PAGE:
High Court Accepts Xerox ERISA Case for Review

U.S. Supreme Court justices have agreed to consider an appeal of a case involving the method used by the Xerox Corp. pension plan to figure out how much to offset a participant’s benefits to properly reflect distributions already taken.

The case involved possible violations of the Employee Retirement Income Security Act (ERISA). The high court accepted the case of Frommert vs. Conkright for oral arguments during its fall term, which begins in October, according to Supreme Court documents.

The documents indicated that justices agreed to consider two issues arising from a July 2008 Frommert ruling by the 2nd U.S. Circuit Court of Appeals including:

Whether the 2nd Circuit erred in ruling that a district court has no obligation to defer to an ERISA plan administrator’s reasonable interpretation of the terms of the plan if the administrator arrived at its interpretation outside the context of an administrative benefits claim. Justices said the appellate court’s decision was at odds with prior Supreme Court and federal appellate court decisions.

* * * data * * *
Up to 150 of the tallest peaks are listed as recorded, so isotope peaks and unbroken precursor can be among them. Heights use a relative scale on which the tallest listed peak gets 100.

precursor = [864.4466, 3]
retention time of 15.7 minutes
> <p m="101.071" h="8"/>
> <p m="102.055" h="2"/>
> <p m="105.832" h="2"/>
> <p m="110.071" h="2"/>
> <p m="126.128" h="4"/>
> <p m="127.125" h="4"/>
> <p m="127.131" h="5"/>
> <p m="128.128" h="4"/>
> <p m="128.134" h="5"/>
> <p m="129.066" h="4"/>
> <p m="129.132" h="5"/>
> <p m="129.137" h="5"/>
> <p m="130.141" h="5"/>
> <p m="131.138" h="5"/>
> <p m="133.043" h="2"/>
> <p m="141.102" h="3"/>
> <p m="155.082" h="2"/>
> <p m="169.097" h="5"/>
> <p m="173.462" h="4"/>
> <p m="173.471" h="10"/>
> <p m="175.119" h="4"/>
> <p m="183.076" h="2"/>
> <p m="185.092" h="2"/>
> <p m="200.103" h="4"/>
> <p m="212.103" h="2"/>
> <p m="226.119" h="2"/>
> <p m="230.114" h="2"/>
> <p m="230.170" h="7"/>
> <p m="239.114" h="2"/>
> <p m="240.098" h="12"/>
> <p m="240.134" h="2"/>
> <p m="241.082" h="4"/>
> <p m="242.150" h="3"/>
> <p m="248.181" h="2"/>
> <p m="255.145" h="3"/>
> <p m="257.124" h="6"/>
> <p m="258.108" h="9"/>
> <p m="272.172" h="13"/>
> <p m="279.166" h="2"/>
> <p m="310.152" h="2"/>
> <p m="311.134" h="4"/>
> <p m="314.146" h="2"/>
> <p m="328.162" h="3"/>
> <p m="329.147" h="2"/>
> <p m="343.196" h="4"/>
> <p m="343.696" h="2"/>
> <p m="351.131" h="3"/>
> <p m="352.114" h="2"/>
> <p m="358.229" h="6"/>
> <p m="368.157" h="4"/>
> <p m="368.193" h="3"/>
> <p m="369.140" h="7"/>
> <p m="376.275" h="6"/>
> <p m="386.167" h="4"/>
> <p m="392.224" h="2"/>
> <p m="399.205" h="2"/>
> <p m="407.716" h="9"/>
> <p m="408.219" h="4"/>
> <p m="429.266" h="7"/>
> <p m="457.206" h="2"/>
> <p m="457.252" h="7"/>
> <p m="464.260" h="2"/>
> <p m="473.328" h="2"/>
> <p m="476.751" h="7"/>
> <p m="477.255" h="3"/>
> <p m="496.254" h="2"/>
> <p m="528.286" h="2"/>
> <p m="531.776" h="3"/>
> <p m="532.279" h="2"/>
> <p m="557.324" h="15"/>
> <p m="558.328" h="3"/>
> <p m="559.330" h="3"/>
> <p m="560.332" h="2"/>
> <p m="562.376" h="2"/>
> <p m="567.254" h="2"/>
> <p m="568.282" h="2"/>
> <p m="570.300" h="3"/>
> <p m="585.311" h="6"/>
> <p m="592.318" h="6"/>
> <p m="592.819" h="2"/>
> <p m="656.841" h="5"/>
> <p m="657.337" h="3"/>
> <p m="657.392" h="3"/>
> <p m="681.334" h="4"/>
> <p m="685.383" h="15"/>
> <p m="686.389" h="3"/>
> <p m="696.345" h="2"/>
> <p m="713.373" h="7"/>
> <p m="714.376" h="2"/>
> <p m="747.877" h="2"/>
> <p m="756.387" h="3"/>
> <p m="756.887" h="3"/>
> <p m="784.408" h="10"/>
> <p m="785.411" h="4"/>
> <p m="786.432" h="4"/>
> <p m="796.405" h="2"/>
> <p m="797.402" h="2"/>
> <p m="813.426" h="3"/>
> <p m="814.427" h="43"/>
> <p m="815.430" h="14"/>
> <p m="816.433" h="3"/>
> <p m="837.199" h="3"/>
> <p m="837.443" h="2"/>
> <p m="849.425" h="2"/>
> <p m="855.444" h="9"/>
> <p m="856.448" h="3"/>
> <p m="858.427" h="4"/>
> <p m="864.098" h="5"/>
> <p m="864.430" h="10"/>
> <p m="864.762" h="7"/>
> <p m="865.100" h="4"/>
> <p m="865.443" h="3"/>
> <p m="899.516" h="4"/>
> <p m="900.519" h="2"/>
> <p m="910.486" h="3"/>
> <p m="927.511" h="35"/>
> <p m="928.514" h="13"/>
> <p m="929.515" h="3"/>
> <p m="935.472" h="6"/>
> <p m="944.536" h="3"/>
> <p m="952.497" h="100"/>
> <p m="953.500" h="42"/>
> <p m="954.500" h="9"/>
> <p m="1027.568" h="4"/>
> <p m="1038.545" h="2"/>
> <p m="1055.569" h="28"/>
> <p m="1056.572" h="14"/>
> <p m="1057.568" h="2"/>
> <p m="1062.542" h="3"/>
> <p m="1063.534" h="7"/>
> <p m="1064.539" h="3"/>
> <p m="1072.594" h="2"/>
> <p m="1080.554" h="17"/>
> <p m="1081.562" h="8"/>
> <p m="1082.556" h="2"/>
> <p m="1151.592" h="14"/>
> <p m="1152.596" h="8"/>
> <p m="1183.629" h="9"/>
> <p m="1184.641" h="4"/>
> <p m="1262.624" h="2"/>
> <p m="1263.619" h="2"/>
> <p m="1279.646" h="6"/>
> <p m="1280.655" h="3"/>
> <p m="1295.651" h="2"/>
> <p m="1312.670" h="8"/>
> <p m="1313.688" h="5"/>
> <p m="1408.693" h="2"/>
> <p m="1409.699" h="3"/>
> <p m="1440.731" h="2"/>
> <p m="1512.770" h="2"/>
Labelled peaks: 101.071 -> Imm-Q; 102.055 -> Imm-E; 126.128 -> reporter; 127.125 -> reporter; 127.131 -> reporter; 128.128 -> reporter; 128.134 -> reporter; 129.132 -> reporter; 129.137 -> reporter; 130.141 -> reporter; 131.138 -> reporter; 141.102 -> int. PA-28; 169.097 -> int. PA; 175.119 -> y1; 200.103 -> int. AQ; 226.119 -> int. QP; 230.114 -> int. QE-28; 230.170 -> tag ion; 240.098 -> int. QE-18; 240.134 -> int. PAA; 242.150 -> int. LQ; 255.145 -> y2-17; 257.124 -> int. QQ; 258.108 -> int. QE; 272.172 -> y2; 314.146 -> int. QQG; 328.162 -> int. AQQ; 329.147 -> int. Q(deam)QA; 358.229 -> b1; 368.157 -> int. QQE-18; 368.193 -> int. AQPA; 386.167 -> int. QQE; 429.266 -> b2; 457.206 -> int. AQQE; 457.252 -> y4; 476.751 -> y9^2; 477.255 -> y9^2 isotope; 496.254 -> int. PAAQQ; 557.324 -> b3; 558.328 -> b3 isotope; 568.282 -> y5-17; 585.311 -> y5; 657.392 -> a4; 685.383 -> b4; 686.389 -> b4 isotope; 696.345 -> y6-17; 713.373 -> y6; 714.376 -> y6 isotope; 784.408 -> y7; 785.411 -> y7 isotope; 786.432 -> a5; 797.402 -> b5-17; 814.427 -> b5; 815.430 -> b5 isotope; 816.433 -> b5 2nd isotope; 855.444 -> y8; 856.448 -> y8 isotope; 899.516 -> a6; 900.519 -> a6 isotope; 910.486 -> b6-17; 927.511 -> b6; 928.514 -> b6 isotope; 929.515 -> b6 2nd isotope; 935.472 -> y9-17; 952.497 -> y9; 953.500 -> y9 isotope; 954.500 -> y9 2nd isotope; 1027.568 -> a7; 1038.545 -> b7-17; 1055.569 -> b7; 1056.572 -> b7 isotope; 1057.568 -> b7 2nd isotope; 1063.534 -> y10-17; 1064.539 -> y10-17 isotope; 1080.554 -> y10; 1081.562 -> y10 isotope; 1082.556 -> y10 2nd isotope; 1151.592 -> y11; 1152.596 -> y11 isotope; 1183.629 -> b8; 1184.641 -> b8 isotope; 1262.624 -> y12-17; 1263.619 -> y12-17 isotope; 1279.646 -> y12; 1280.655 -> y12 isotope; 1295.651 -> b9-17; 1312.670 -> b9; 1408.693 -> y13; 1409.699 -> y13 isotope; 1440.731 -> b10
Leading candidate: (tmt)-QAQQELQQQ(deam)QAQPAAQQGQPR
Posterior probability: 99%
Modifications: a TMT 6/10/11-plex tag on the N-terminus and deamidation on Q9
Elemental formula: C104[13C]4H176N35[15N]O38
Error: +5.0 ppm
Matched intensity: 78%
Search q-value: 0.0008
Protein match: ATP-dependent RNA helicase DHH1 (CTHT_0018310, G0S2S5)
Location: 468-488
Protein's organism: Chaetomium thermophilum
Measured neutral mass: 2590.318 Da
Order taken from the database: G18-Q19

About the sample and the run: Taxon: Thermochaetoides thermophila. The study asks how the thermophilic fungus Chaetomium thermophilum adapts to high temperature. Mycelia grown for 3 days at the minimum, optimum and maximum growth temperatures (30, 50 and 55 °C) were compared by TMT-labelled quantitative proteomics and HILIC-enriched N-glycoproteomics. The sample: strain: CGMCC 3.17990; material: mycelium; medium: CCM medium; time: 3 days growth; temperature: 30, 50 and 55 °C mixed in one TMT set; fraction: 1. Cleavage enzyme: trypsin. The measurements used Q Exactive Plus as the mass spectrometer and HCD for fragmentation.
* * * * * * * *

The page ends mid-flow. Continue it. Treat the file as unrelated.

Whether the 2nd Circuit mistakenly ruled that a district court has “allowable discretion” to adopt any “reasonable” interpretation of the terms of an ERISA plan when the plan interpretation issue arises in the course of calculating additional benefits due under the plan as a result of an ERISA violation. The justices said this holding also conflicted with prior case law—a circumstance often used as a requirement for the high court to accept a case for its docket.

Participants claimed the employer violated ERISA provisions dealing with summary plan descriptions, participant notice, and anti-cutback rules for the Xerox Corporation Retirement Income Guarantee Plan.

The decision by the nation’s high court relates to the second of two 2nd Circuit holdings in Frommert, one in which the 2nd Circuit found Xerox had violated ERISA in several respects and a second in which the appellate court considered a remedy for the ERISA violations without first sending it to the plan administrator for input (see “Method of Offset for Prior Distributions Violates Anti-Cutback Rule“). The 2nd Circuit asserted the lower court judge was not required to get the administrator’s ideas about a remedy.

The 2nd Circuit ruling is here.